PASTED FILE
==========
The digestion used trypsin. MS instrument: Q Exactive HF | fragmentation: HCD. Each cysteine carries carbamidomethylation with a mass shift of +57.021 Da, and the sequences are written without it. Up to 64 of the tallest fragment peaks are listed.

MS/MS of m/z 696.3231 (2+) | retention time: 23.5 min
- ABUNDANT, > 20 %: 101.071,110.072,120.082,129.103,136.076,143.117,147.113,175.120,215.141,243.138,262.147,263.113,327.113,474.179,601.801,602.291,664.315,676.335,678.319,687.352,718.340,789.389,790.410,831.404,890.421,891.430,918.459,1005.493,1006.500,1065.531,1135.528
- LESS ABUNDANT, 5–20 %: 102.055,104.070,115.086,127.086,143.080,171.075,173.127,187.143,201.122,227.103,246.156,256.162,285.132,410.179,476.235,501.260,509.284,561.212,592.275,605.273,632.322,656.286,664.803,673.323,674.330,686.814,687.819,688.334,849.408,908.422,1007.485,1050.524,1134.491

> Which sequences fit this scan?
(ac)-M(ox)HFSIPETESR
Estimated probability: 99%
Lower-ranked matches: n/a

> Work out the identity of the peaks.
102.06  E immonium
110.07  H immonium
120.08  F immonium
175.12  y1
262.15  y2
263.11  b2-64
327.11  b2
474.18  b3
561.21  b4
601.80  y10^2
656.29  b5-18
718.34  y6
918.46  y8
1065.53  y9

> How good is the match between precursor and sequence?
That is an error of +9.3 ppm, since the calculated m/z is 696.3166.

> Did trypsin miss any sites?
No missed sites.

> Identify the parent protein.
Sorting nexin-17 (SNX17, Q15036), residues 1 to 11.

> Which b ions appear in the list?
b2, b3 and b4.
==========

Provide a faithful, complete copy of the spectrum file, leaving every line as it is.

The digestion used trypsin. MS instrument: Q Exactive HF | fragmentation: HCD. Each cysteine carries carbamidomethylation with a mass shift of +57.021 Da, and the sequences are written without it. Up to 64 of the tallest fragment peaks are listed.

MS/MS of m/z 696.3231 (2+) | retention time: 23.5 min
- ABUNDANT, > 20 %: 101.071,110.072,120.082,129.103,136.076,143.117,147.113,175.120,215.141,243.138,262.147,263.113,327.113,474.179,601.801,602.291,664.315,676.335,678.319,687.352,718.340,789.389,790.410,831.404,890.421,891.430,918.459,1005.493,1006.500,1065.531,1135.528
- LESS ABUNDANT, 5–20 %: 102.055,104.070,115.086,127.086,143.080,171.075,173.127,187.143,201.122,227.103,246.156,256.162,285.132,410.179,476.235,501.260,509.284,561.212,592.275,605.273,632.322,656.286,664.803,673.323,674.330,686.814,687.819,688.334,849.408,908.422,1007.485,1050.524,1134.491

> Which sequences fit this scan?
(ac)-M(ox)HFSIPETESR
Estimated probability: 99%
Lower-ranked matches: n/a

> Work out the identity of the peaks.
102.06  E immonium
110.07  H immonium
120.08  F immonium
175.12  y1
262.15  y2
263.11  b2-64
327.11  b2
474.18  b3
561.21  b4
601.80  y10^2
656.29  b5-18
718.34  y6
918.46  y8
1065.53  y9

> How good is the match between precursor and sequence?
That is an error of +9.3 ppm, since the calculated m/z is 696.3166.

> Did trypsin miss any sites?
No missed sites.

> Identify the parent protein.
Sorting nexin-17 (SNX17, Q15036), residues 1 to 11.

> Which b ions appear in the list?
b2, b3 and b4.